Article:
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Prow v. Roy

United States District Court, D. Minnesota

July 31, 2017

Matthew Prow, Plaintiff,
v.
Tom Roy, John King, Sandra O'Hara, Steve Hammer, Mary McComb, Carol Kripner, Regina Stepney, Lieutenant Lindell, and Sergeant Hillyard, Defendants.

          MEMORANDUM AND ORDER

          Paul A. Magnuson United States District Court Judge.

         This matter is before the Court on the Report and Recommendation (“R&R”) of United States Magistrate Judge Steven E. Rau dated June 21, 2017. In the R&R, Magistrate Judge Rau recommends denying Plaintiff's Motion for Summary Judgment, granting Defendants' Motion for Summary Judgment, denying Plaintiff's Motion for Temporary Restraining Order as moot, and dismissing this case with prejudice. Plaintiff filed timely objections to the R&R. According to statute, the Court must conduct a de novo review of any portion of the R&R to which specific objections are made. 28 U.S.C. § 636(b)(1)(C); Fed.R.Civ.P. 72(b); D. Minn. L.R. 72.2(b). Based on that de novo review, the Court adopts the R&R.

         BACKGROUND

         The R&R extensively details the factual and procedural history of Prow's claims and this Court will not repeat that history in full here. In brief, Prow is an inmate at the Minnesota Correctional Facility at Stillwater, where he is serving a sentence for second- degree murder. While incarcerated, Prow requested certain books, images, and art supplies, and also sought to mail out self-addressed stamped envelopes. Defendants denied Prow's requests because they violated the Minnesota Department of Corrections' (“DOC”) Contraband Policy 301.030, which prohibits possession of sexually explicit materials; Hobby Craft Policy 204.047, which limits access to certain art supplies; and Mail Policy 302.020, which prohibits inmates from including self-addressed stamped envelopes in outgoing mail. Prow then filed this lawsuit under 42 U.S.C. § 1983, alleging that Defendants violated his First and Fourteenth Amendment rights by denying his requests.

         DISCUSSION

         In considering the cross-Motions for Summary Judgment, Magistrate Judge Rau thoroughly set forth the applicable legal standard. The regulation of a prisoner's constitutional rights is valid if “‘it is reasonably related to legitimate penological interests.'” (R&R (Docket No. 160) at 7 (citing Turner v. Safley, 482 U.S. 78, 89 (1987)).) The reasonableness of the regulation depends on four factors: (1) whether there is a valid, rational connection between the regulation and the government interest put forward to justify it; (2) the existence of alternative means available to the prisoner to exercise their right; (3) the impact of an accommodation on guards, inmates, and prison resources; and (4) the absence or availability of ready alternatives. (Id. (citing Turner, 482 U.S. at 89-90).)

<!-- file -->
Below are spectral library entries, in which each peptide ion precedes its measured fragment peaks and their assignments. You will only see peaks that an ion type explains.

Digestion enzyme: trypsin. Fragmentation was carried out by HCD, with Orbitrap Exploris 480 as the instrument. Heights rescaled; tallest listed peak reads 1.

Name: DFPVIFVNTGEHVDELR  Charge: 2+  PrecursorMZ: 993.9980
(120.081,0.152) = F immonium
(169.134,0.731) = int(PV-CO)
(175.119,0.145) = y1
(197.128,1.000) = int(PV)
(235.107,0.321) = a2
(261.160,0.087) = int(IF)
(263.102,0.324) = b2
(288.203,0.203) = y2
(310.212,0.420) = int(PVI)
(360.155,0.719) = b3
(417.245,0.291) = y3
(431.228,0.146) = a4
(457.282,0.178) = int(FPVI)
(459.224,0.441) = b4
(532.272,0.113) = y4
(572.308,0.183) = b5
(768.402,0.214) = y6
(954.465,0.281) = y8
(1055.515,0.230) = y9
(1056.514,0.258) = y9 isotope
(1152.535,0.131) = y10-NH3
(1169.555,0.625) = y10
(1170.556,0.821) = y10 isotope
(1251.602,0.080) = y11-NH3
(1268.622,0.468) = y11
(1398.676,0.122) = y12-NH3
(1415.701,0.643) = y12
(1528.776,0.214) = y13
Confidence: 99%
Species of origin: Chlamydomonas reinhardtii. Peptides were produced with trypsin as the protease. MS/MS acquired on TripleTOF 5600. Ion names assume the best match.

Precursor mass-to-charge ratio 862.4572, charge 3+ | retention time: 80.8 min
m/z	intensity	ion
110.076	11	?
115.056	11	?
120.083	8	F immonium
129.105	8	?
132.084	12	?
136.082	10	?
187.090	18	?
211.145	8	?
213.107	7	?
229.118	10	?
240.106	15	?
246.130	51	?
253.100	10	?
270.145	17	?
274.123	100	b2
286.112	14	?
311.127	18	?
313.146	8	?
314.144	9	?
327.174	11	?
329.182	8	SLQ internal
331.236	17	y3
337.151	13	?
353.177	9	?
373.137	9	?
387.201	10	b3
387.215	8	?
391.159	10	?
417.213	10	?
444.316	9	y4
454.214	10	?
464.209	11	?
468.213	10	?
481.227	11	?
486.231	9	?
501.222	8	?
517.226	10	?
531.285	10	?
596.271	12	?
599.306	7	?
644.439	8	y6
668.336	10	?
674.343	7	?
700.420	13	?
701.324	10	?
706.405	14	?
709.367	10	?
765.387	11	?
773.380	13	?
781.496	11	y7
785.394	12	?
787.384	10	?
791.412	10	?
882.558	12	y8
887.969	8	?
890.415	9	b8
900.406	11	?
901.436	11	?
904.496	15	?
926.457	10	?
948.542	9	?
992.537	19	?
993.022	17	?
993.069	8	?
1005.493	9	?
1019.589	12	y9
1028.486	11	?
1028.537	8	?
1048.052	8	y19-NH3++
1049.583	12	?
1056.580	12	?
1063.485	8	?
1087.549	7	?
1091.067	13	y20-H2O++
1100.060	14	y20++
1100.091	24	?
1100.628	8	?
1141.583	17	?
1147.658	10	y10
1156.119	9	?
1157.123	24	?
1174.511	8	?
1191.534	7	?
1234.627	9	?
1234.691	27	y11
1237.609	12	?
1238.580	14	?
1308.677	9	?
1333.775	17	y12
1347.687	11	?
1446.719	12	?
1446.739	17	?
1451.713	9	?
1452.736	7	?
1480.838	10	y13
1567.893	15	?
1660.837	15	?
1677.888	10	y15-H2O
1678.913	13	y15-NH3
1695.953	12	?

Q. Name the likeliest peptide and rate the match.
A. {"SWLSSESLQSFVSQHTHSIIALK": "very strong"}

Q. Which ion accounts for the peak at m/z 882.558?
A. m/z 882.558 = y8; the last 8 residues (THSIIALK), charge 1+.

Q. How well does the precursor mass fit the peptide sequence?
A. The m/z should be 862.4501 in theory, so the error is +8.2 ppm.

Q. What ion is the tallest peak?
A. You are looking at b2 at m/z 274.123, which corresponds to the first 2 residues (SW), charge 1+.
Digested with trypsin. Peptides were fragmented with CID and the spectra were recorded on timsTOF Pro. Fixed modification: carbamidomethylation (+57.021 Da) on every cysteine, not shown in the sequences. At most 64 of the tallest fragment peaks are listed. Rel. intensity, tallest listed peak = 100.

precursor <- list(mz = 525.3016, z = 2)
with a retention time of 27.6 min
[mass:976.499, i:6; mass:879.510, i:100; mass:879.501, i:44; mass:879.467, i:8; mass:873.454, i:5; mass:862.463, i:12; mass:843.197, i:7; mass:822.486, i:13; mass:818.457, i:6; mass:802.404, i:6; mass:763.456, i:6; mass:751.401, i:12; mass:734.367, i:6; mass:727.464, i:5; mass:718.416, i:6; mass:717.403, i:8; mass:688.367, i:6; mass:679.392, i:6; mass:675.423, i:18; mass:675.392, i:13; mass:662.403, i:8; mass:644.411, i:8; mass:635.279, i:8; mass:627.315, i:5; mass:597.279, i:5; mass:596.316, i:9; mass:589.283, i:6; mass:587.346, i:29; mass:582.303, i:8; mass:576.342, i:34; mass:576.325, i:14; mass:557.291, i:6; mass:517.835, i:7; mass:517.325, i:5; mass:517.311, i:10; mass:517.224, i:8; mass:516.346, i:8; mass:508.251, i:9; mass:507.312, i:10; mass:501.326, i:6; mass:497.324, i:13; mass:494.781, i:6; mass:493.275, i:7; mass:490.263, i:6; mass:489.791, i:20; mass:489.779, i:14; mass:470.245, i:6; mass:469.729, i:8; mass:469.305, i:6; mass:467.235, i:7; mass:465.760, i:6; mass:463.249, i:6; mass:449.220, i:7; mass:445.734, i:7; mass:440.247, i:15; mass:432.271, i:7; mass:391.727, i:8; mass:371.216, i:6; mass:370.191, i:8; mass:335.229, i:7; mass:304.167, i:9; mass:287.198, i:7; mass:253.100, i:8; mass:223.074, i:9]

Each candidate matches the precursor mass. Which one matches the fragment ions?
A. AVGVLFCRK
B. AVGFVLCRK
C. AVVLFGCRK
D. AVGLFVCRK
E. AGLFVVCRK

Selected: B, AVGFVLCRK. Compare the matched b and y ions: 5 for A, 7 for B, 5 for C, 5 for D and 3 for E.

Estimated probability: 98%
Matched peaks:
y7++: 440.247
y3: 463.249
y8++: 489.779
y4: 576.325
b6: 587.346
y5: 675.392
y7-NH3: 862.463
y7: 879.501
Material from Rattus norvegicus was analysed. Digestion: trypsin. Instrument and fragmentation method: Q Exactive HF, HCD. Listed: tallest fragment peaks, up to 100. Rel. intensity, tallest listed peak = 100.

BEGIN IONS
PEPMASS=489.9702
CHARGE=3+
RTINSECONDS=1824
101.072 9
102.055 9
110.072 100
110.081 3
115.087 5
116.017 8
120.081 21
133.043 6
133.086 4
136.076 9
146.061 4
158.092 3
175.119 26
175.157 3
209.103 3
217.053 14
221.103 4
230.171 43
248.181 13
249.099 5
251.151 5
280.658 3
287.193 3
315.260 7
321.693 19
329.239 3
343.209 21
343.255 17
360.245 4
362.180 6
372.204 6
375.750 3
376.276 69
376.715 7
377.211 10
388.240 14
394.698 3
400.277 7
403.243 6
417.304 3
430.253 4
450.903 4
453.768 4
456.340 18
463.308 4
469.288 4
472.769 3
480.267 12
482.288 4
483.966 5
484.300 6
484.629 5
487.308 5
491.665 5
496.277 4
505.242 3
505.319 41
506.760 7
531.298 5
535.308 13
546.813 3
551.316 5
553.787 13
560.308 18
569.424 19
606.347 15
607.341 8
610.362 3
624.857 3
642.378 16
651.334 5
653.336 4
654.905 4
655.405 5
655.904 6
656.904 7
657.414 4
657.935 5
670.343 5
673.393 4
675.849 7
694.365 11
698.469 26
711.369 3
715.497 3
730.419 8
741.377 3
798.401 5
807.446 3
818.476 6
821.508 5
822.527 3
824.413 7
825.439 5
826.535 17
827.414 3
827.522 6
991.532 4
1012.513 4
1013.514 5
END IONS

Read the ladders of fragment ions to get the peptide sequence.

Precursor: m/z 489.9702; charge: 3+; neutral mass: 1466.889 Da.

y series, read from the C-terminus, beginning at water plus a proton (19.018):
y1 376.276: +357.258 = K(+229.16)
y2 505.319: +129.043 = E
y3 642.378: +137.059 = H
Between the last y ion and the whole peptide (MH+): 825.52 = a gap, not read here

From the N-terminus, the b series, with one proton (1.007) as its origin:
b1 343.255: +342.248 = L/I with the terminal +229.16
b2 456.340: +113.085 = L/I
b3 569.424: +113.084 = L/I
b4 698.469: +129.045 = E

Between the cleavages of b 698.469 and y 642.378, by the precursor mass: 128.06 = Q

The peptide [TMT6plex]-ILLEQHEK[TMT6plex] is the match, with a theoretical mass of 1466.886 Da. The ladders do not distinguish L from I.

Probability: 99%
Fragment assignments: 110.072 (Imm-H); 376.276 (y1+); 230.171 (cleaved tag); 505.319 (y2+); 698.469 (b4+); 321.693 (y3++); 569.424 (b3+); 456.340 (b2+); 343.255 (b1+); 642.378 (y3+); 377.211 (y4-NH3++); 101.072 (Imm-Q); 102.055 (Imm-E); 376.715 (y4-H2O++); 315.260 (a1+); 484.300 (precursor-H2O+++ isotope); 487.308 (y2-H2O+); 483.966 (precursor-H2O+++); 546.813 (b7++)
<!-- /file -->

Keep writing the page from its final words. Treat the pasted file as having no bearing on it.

The R&R identified the primary issues as the constitutionality of Defendants' application of the Contraband Policy, the Hobby Craft Policy, and the Mail Policy. Defendants explained that the policies were designed to further the legitimate penological interests of safety, preventing sexual harassment, rehabilitating sex offenders, and effectively managing important mailroom duties. The R&R cited numerous cases concluding that each of the goals articulated by Defendants are neutral and legitimate. It also found that the regulations were reasonable in their restrictions, setting appropriate boundaries for the three policies. (Id. at 8-26.) The R&R further concluded that Prow's procedural due process claim is without merit and that Defendants are entitled to qualified immunity in any event. (Id. 27-31.)

         Prow raises seventeen repetitive and often-incoherent objections to the R&R. After conducting the required de novo review of all of Prow's objections, only three of those objections deserve mention here.

         First, Prow argues that the R&R misconstrued Prow's claim as a challenge to the Contraband Policy's ban on sexually explicit materials. Prow maintains that he does not challenge the Contraband Policy's ban on sexually explicit materials, rather he argues that “not all images with nudity in them are [sexually explicit].” (Prow Decl. (Docket No. 110) at 5.) While this may be true, nudity still falls within the category of contraband and prison officials may bar prisoners from receiving materials that feature nudity.

         Second, Prow objects to the R&R's reliance on multiple previous decisions in this jurisdiction that have upheld the constitutionality of the Contraband Policy. (See R&R at 9.) Although Prow maintains that his arguments are novel, this is not the first time that a prisoner has challenged the constitutionality of the DOC's Contraband, Hobby Craft, or Mail Policies. Indeed, Minnesota inmates have frequently challenged these policies in this District and the R&R correctly used past precedent-while addressing recent de minimis changes in the policies-to come to a proper conclusion.

         Finally, Prow objects to the R&R's analysis on qualified immunity. Prow argues that the analysis is cursory and prejudicial because the R&R initially stated that it would not provide analysis on qualified immunity. But this is simply wrong. The R&R stated that it would address the merits, including whether Defendants are entitled to qualified immunity, without addressing other collateral issues. (R&R at 6-7.) Moreover, the R&R correctly determined that Defendants are entitled to qualified immunity.

         CONCLUSION

         Defendants did not violate Prow's constitutional rights and are entitled to qualified immunity in any event. ...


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